The government’s new climate plan contains a suite of policy measures aimed at advancing electric vehicle adoption — with some key parts hinging on coordination with the incoming Biden administration in the U.S.
Identify the problems, mastermind the solutions and work together to execute. That appears to be the strategy baked into the DNA of the Canadian government’s new $15-billion climate plan, “A Healthy Environment and a Healthy Economy,” announced last Friday by Prime Minister Justin Trudeau and key members of his cabinet.
Along with setting a timetable to increase the carbon tax to $170 per tonne by 2030, the plan offers new insights into how seriously the government is taking the transition to electric transportation. Specifically, it pledges to make electric vehicles more readily available to purchase, to adopt the most stringent North American light-vehicle performance standards, and to work with “partners” on “supply-side options” to reduce vehicle emissions, which could potentially mean lending its support to a national ZEV mandate.
Notably, the Trudeau government wants to execute key elements of its proposal in tandem with the incoming Biden administration.
“We welcome the report,” says Brian Kingston, president and CEO of the Canadian Vehicle Manufacturers’ Association, in an interview with Electric Autonomy Canada. “With respect to ZEVs, it’s a real commitment on encouraging Canadians to purchase more, which is fantastic. These are great steps and heading in the right direction.”
Daniel Breton, president and CEO of Electric Mobility Canada, agrees. “The government of Canada is taking more than one step in the right direction, it is taking several steps in the right direction,” says Breton.
Along with the new policy pledges, the government also reiterated several promises made earlier this year. Specifically, the $1.5 billion allocated to procuring 5,000 electric public transit and school buses via the Canadian Investment Bank, as well as new financing for the iZEV purchase rebate program and “additional funds for the installation of new charging and refuelling stations for zero-emission vehicles,” the last two of which were in the recent Fall Economic Statement.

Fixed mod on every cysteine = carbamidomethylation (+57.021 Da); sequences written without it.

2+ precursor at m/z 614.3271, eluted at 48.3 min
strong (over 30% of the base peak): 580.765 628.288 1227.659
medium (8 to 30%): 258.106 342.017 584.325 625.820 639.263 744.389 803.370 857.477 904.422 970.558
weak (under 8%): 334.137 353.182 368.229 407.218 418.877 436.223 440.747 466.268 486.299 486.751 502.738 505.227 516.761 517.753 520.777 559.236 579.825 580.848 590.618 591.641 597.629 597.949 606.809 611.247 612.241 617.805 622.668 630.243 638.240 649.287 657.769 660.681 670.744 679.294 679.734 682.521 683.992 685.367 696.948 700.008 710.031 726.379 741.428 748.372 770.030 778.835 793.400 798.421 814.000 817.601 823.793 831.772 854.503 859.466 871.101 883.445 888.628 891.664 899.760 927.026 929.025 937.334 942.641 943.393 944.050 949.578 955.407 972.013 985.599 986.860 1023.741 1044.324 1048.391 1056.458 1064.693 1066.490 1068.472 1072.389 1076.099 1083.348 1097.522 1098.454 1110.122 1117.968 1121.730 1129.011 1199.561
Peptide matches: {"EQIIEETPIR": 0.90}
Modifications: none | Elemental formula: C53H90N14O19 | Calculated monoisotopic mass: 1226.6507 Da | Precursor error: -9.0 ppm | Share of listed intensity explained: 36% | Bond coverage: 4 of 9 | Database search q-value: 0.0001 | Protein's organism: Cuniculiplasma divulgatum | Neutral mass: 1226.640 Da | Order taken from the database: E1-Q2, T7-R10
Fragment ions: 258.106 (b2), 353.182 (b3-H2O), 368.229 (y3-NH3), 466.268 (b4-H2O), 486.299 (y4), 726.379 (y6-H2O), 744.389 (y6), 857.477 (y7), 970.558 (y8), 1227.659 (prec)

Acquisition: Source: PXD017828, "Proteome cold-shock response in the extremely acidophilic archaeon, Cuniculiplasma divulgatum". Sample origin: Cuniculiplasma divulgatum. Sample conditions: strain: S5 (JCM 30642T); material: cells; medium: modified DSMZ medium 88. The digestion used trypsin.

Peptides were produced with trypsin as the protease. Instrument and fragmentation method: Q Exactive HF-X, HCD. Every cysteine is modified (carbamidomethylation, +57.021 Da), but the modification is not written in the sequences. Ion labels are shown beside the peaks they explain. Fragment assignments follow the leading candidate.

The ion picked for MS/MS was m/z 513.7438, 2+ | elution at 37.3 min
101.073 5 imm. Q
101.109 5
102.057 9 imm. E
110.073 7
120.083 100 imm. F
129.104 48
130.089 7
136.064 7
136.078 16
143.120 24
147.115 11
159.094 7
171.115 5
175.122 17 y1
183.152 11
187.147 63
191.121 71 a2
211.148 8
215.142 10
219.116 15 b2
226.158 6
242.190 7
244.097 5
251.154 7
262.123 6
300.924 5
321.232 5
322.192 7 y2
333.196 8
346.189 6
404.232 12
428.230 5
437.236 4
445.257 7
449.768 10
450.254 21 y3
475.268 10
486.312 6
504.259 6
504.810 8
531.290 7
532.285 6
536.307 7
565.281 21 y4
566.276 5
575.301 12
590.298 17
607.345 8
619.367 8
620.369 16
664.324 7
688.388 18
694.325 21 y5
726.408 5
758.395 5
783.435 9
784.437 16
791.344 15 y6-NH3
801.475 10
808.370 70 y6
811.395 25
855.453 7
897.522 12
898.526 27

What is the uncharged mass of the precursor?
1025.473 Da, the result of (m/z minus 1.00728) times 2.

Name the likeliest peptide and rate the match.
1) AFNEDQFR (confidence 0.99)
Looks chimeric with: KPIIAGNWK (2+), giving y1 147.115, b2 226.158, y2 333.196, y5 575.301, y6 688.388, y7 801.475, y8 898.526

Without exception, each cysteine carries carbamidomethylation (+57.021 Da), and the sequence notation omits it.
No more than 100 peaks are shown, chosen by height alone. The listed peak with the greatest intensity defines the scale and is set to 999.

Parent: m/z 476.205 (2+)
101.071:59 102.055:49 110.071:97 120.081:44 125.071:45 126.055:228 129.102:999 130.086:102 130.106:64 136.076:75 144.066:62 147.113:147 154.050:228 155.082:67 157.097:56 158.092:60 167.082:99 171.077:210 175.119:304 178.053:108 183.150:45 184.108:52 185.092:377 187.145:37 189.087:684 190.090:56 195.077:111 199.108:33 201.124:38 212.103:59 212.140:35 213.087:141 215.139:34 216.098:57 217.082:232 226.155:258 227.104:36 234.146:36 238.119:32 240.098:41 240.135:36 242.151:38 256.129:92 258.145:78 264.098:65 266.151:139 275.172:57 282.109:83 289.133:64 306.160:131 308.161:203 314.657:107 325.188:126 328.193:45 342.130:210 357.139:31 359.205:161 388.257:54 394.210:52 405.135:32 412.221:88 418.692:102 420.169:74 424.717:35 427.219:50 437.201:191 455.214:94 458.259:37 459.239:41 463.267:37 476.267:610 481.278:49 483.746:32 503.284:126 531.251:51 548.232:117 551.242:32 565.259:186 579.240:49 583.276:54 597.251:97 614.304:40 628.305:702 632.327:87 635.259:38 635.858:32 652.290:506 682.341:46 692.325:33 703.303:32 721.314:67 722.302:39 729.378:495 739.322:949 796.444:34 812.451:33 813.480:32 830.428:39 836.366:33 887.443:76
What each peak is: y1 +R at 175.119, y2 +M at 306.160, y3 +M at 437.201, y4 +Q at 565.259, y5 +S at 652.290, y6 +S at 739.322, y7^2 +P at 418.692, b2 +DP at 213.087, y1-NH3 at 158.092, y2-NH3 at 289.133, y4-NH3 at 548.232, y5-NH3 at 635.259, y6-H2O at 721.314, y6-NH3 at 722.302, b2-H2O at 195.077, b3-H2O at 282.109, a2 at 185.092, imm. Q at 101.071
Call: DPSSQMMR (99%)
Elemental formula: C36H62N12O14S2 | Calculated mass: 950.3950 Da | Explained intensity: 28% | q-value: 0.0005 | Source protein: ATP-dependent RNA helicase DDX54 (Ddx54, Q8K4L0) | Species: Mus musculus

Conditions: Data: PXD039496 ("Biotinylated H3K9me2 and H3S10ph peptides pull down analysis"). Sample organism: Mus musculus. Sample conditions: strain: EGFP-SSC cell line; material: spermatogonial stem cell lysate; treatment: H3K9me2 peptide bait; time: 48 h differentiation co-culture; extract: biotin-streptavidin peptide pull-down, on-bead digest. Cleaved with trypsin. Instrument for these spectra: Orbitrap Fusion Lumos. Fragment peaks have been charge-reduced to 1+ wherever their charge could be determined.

The climate plan also reveals that the government is taking a narrower path with the proposed federal Clean Fuel Standard (CFS). More details are due shortly, but in its plan the government says the CFS will only apply to liquid fossil fuels such as gasoline, diesel and oil, while gas and solid fuel are now exempt.
A linchpin to the next phase of the Trudeau climate plan appears to be incoming American president, Joe Biden. Pundits on both sides of the border are anticipating a welcome return of a warm working relationship between Canada and the U.S. after January 20. Climate initiative and cooperation overall became chillier under the Trump administration, but Biden — whose platform includes massive new investments in clean energy and green jobs and a pledge to reach net-zero carbon emission by 2050 — is expected to be more receptive. The Trudeau government’s plan seems to lend official credibility to the theory.
“Given the integrative nature of the auto sector — we buy a lot of cars that are made in the USA, we also export a lot of cars that are made in Canada — it’s prudent to find optimal opportunities for alignment,” says Dan Woynillowicz, principal at Polaris Strategy + Insight. “We need to be aligning, at least in some portion, with the U.S. market. We have the signal from the government that they are intent to figure out how to do it one way or another.”
The Trudeau government’s intent to match Canada’s light-duty vehicle regulations with “the most stringent performance standards in North America post-2025” is a pointed response to the Trump administration’s recent move to lower fuel-economy standards for manufacturers. Those changes divided automakers and were contested by California and other states, but Canada was compelled to follow them through 2025 by the terms of an earlier treaty.
Another policy realignment is the government’s promise to invigorate the flow of vehicle manufacturing goods and all different types of electric vehicles themselves between the two countries to ensure better market access overall.
“Making sure Canadian policy is in line with the most ambitious policies set south of the border is going to be important to make sure that when those products do come to market Canadians are going to be able to access them,” says Jeff Turner, senior research lead at Dunsky Energy Consulting. “Canada is actually behind in terms of our production of light-duty, all-electric or plug-in hybrid vehicles. Hopefully we will be able to fix that with these recent announcements.”
A national ZEV mandate?